Reflections on the Work of Robert Chambers
Edited by Andrea Cornwall, Ian Scoones
Unknown – 2011 – 336 pages
This book tells the story of development studies in practice over the last fifty years through the work of one remarkable individual, Robert Chambers. His work has taken him from being a colonial officer in Kenya through training and managing large rural development projects to a fundamental critique of top-down development and the championing of participatory approaches. The contributors eloquently demonstrate how he has been at the centre of major shifts in development thinking and practice over this period, popularising terms that are now at the centre of the development lexicon such as vulnerability, multi-dimensional poverty, sustainable livelihoods and 'farmer first'.
Robert Chambers played a major role in the massive growth in participatory approaches to development, and particularly the application of participatory methods in development research and appraisal. This has led to fundamental challenges to development practice, ranging from approaches to monitoring and evaluation to institutional learning and professional training. There is probably no-one who has had more influence on approaches to development in the past decades. Revolutionizing Development offers a unique overview of these contributions in thirty-two concise chapters from authors who have been intimately involved as collaborators, critics and colleagues of Robert Chambers.
'A powerful influence on development doing and thinking, Robert Chambers provokes us to focus on what doesn't fit our neat categories, reversing our normal assumptions. He has transformed attitudes and behaviours through impelling us to reflect on how we work and what we do. This wonderful collection of perspectives on Robert's life and work reminds us how much a single person can do by being confident, pragmatic and willing to take risks.' Dr Camilla Toulmin, Director, International Institute for Environment and Development, London 'Robert Chambers has been an ardent advocate of a livelihood approach to development, a testimony to his holistic vision of sustainable human security and happiness. This book captures the essence of his many original contributions during the last fifty years. Through the 'farmer first ' approach he has shown the pathway for linking ecology, economics, equity and employment in a mutually reinforcing manner leading to food for all and forever.' Professor M S Swaminathan, Chairman, M S Swaminathan Research Foundation, Member of Indian Parliament (Rajya Sabha); and Chair, High Level Panel of Experts of the Committee on World Food Security of the UN Food and Agriculture Organisation
Notes on Contributors. Acknowledgements. Acronyms. Robert Chambers. Putting the Last First: Reflections on the Work of Robert Chambers. Conceptualising Development. Challenging Development Priorities. Beginners in Africa: Managing Rural Development. The Path from Managerialism to Participation: The Kenyan Special Rural Development Programme. Foxes and Hedgehogs – and Lions: Whose Reality Prevails? Participation in International Aid. Power and Participation. Reframing Development. Rural Development, Poverty and Livelihoods – Exploring Sustainable Livelihoods. Putting the Vulnerable First. Seasonality: Uncovering the Obvious and Implementing the Complex. Refugee Studies. Farmer First: Reversals for Agricultural Research. Agricultural Development: Parsimonious Paradigms. In Search of a Water Revolution: Canal Irrigation Management. The Last Frontier: The Groundwater Revolution in South Asia. Trees as Assets: Legacies and Lessons. Finding a Sustainable Sanitation Solution: Scaling up Community-Led Total Sanitation. Technology and Markets. Methodological Innovations Village Studies. Whose Knowledge Counts? Tales of an Eclectic Participatory Pluralist. Learning to Unlearn: Creating a Virtuous Learning Cycle. The Use of Participatory Methods to Study Natural Resources. Participatory Numbers. Practising Development: New Professionalism. The Personal and the Political. International Poverty Professionals and Poverty. Changing Attitudes and Behaviour. Networking: Building a Global Movement for PRA and other Participatory Methods. Institutional Learning and Change. Participation, Learning and Accountability: The Role of the Activist Academic. Development Professionalism. Appreciation and Reflections. Appendix. List of Robert Chambers' Publications. References. Index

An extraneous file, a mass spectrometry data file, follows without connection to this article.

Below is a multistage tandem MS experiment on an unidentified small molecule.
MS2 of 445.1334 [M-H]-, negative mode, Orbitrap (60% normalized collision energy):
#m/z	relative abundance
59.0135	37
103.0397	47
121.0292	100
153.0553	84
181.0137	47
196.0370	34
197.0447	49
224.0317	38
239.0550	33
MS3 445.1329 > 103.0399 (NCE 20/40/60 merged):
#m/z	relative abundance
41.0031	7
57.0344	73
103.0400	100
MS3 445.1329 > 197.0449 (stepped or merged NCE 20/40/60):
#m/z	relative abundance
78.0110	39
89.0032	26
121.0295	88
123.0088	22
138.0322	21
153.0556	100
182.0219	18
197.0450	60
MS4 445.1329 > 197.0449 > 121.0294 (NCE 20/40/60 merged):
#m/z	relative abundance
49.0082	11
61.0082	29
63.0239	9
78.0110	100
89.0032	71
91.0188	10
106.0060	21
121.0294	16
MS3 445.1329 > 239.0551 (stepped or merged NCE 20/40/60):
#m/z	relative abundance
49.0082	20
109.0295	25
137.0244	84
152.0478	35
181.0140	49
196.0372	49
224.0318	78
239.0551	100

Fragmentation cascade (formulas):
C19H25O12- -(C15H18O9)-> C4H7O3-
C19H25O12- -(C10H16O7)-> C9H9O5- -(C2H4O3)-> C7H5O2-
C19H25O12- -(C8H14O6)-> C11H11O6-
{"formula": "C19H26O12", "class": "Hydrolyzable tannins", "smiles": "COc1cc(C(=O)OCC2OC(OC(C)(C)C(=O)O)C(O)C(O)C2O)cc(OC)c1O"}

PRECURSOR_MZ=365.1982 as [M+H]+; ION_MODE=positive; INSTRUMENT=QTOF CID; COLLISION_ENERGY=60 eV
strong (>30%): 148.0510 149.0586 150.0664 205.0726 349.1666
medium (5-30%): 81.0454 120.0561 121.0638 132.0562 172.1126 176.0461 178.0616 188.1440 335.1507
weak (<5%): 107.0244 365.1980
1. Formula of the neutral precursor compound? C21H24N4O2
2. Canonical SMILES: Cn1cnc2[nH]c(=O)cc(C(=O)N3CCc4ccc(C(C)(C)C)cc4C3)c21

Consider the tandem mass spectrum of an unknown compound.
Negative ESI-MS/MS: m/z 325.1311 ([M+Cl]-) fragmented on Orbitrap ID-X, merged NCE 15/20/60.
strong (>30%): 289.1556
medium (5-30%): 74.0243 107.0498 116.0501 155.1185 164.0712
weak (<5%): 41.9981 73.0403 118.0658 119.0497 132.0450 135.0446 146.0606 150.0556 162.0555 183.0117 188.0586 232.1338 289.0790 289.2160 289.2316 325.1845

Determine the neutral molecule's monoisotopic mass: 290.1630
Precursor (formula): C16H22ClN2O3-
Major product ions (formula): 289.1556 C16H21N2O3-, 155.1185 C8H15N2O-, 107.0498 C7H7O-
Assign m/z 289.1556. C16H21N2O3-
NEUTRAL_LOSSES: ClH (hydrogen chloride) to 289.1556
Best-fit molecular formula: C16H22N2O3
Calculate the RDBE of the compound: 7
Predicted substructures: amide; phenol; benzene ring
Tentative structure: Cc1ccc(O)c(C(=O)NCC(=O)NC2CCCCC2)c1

Andrea Cornwall is Professor of Anthropology and Development in the School of Global Studies at the University of Sussex. She is director of the DFID-funded research programme consortium Pathways of Women's Empowerment, and works on the anthropology of democracy, gender and sexualities. Ian Scoones is co-director of the ESRC STEPS Centre at the University of Sussex and joint convenor of the IDS-hosted Future Agricultures Consortium. He is an agricultural ecologist by original training whose interdisciplinary research links the natural and social sciences.